Purple is my favorite color, and coincidentally, it is the Alzheimer’s movement color too. June is Alzheimer’s and Brain Awareness Month and an ideal time to deck out in purple.
I signed the purple pledge and changed my Facebook profile photo to the “END ALZ” logo. The pledge is to wear purple gear on June 21, the Longest Day, and throughout the month of June.
The “Longest Day” ties well to Alzheimer’s. As any caregiver can attest, some days are not just long—they are endless. Alzheimer’s is an equal opportunity disease affecting people like you and me and creeping into the ranks of the famous.
It was interesting to see that the cast of “The Big Bang Theory” have joined the fight against Alzheimer’s. Along with other well-known celebrities, they performed at “A Night at Sardi’s” to benefit Alzheimer’s. They were joined by Joey McIntyre, singer/songwriter and a member of New Kids on the Block. The fight is personal to Joey since his mother recently lost her battle with Alzheimer’s. He said, “Mourning is a process, and I have to take my time with it.”
Alzheimer’s can bring families together, and it can tear them apart. Or both. When Glen Campbell announced he had Alzheimer’s, his family was admired for the way they rallied around him. Due to his family’s support, Glen was able to perform well after he had the disease. Eventually, he wound up in long-term care. Now the family is at odds with his fourth and present wife, Kim. His children from previous marriages claim Kim Campbell has barred them from seeing their father, failing to provide Glenn with basic personal care items, and being financially irresponsible. Some of his children are trying to get a judge to appoint a guardian to protect his interests.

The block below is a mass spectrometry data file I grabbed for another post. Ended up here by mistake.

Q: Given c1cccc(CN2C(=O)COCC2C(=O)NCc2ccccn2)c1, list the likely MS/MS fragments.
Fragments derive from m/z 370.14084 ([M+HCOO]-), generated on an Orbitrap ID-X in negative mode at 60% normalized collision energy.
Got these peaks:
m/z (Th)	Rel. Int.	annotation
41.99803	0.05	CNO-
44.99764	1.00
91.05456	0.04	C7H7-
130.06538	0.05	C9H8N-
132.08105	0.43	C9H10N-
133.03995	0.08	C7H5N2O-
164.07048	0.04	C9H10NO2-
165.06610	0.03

Often family members disagree on how to provide excellent care for the individual with Alzheimer’s. They fuss and fight, and before you know it, they become more focused on having their own way than what is really and truly the best resolution to their quandary.
The more you learn about the disease, the more likely you are to make good decisions. The primary care partner will experience a different level of stress and angst than the occasional visitor. Until you walk in their shoes, be very, very careful about criticizing. This isn’t to say that everyone is cut out to be a caregiver. Some aren’t. Unless you are willing and able to step in full-time, proceed with caution. As long as your loved one is not in danger or neglected, be supportive. Be a part of the solution instead of adding to the problems.
Share your stories, your experiences, and show your support for caregivers and people with the disease. Create awareness with the color purple!
My goal is to wear purple every day in June. This is an easy goal for me since I have a wardrobe rich in purple, even without considering all the purple walk shirts I’ve accumulated over the years. Just in case I get up and forget to don my Alzheimer’s gear, my fingernails and toenails are both polished purple. My toenails have the addition of a layer of sparkle.
Sparkle on the nails makes them look darned cool, but it is a real chore to remove it. That’s when I have to drag out the super-duper polish remover pads and sometimes finish with a bottle of remover. If only we could remove Alzheimer’s from the face of the earth as if it were a thin layer of polish!
We want to turn the world purple in support of the 47 million people worldwide who are living with dementia. By being an advocate, a supporter, and raising awareness, the brain you save may be your own. GoPurple and #ENDALZ—not just for June, but for a lifetime.
Copyright © June 2015 by L.S. Fisher
Take the pledge at www.alz.org!